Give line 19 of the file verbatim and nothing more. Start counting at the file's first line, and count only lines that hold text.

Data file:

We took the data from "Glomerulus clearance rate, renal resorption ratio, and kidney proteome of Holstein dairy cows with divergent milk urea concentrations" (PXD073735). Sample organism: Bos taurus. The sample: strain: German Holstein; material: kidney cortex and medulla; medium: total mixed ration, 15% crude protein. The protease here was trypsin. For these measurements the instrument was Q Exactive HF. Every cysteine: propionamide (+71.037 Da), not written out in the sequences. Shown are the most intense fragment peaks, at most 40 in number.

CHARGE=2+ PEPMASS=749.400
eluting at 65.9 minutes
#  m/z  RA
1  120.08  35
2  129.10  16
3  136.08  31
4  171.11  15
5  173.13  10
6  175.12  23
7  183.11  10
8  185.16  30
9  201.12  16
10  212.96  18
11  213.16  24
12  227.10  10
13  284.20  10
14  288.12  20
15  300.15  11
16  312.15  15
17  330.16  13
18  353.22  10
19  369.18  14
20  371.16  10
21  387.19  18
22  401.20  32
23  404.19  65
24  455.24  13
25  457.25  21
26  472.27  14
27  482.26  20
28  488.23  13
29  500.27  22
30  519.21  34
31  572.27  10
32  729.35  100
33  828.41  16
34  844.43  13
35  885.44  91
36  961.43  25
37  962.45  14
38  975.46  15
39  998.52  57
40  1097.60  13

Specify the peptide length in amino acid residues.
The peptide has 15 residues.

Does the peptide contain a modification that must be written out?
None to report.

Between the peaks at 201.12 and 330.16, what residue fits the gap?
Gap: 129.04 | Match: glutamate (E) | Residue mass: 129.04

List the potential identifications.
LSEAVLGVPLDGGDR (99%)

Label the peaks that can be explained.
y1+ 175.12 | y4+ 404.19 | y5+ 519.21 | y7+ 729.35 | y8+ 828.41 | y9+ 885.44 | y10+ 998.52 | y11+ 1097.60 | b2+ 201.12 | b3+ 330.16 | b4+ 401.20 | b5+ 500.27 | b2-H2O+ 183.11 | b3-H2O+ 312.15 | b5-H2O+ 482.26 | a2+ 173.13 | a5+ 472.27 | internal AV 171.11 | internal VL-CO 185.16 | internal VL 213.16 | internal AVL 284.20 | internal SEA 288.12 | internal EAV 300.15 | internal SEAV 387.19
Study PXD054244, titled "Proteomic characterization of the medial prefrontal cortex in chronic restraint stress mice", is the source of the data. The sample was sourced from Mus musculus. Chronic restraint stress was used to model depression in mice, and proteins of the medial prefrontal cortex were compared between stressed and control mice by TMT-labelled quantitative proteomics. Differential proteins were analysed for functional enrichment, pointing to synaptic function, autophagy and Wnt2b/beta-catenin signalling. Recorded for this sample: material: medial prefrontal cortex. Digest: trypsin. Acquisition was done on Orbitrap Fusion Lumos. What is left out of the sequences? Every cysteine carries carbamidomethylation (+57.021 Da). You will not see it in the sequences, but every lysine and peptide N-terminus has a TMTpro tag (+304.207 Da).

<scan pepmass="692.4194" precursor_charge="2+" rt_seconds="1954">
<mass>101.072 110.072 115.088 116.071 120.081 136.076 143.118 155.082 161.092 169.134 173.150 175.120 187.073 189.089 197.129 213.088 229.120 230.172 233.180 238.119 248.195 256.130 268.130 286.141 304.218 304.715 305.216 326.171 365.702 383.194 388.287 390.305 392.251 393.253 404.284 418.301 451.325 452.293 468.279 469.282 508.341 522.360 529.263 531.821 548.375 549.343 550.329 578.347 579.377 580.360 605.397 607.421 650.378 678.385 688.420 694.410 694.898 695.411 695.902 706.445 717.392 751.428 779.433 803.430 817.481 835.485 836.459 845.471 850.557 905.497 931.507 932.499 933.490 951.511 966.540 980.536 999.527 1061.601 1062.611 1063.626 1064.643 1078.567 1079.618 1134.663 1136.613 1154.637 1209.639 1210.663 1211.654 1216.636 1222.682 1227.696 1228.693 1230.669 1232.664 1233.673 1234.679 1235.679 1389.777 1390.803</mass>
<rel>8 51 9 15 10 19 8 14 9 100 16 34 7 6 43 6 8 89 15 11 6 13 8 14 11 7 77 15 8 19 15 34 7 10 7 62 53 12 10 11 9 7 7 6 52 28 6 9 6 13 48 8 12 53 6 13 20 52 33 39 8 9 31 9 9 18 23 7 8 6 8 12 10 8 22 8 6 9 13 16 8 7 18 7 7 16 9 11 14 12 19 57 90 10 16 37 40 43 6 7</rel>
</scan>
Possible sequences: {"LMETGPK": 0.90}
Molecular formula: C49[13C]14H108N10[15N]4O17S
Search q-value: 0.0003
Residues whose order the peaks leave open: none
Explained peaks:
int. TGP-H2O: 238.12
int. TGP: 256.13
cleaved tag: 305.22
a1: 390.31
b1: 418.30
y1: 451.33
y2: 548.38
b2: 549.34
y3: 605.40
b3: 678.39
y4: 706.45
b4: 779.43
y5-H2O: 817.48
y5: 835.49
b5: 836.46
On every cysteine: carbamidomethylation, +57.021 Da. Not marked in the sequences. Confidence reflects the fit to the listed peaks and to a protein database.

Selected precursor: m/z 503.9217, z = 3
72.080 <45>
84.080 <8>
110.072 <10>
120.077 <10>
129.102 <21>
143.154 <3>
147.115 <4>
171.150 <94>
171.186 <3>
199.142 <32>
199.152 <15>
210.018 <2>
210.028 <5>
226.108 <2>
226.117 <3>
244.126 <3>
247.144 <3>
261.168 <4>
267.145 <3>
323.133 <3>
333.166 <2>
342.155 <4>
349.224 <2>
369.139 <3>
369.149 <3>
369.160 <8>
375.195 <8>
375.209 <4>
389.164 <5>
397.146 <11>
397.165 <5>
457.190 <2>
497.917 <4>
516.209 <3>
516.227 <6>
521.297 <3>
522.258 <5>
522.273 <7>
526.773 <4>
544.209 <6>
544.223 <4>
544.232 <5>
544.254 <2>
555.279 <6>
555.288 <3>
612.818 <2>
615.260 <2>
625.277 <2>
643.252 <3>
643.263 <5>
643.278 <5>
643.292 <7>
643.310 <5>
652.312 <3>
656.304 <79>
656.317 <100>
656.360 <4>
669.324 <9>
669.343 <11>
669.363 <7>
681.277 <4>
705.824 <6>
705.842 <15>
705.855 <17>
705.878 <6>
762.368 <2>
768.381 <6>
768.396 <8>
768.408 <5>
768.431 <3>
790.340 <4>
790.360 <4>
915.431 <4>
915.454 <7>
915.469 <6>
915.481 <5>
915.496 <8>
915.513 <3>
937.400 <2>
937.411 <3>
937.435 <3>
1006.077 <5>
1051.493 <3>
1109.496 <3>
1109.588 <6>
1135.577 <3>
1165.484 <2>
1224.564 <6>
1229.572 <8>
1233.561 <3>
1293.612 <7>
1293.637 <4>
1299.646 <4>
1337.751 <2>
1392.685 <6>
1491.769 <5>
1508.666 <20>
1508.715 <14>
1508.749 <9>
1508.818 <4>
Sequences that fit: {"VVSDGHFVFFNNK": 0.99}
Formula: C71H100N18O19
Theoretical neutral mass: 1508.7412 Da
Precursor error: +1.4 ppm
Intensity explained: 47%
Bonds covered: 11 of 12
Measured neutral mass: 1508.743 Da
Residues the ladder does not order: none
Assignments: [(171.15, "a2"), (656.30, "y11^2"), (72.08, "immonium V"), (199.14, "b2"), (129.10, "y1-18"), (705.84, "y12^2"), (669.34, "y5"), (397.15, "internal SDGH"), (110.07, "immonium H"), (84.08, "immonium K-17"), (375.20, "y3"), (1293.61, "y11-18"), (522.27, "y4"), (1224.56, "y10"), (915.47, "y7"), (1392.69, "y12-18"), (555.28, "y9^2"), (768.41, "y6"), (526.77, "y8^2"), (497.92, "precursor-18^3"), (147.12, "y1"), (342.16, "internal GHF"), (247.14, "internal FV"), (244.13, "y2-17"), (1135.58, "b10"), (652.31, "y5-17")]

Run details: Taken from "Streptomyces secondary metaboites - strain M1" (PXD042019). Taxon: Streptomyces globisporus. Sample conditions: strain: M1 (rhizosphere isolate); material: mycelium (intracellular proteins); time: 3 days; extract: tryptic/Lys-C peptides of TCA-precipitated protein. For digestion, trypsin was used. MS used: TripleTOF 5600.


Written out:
15  300.15  11